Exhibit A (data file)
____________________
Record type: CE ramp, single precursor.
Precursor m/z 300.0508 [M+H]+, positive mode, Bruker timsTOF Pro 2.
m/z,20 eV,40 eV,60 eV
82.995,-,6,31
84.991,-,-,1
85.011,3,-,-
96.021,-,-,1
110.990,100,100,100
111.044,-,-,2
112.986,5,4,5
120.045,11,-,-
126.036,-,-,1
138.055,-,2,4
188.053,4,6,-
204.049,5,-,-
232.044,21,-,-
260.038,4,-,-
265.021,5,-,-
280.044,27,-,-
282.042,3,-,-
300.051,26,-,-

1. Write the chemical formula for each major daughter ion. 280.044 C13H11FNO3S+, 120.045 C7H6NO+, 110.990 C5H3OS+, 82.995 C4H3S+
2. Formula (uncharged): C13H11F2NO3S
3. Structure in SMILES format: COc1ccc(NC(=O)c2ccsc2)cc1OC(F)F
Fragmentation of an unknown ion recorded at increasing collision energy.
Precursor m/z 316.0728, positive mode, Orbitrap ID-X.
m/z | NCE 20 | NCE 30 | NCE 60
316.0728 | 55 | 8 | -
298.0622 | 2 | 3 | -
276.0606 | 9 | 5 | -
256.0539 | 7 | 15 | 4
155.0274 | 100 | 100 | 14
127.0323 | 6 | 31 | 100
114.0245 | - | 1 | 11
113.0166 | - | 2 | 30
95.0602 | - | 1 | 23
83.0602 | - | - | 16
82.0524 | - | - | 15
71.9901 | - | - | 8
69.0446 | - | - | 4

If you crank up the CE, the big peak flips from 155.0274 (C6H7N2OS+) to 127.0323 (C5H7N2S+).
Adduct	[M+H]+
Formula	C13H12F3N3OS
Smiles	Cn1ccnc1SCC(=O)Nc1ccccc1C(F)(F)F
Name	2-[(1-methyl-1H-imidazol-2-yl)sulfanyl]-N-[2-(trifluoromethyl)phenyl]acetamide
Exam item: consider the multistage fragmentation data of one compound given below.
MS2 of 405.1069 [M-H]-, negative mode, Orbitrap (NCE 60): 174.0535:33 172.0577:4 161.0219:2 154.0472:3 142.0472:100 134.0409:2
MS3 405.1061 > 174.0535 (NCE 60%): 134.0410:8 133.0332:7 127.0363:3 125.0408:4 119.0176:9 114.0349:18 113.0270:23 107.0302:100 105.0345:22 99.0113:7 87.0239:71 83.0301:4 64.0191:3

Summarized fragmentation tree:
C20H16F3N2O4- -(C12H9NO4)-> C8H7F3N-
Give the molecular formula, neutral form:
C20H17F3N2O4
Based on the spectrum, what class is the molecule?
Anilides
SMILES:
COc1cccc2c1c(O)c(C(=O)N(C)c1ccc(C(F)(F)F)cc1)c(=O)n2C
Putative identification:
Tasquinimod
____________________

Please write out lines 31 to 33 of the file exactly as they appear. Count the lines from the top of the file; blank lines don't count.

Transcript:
256.0539 | 7 | 15 | 4
155.0274 | 100 | 100 | 14
127.0323 | 6 | 31 | 100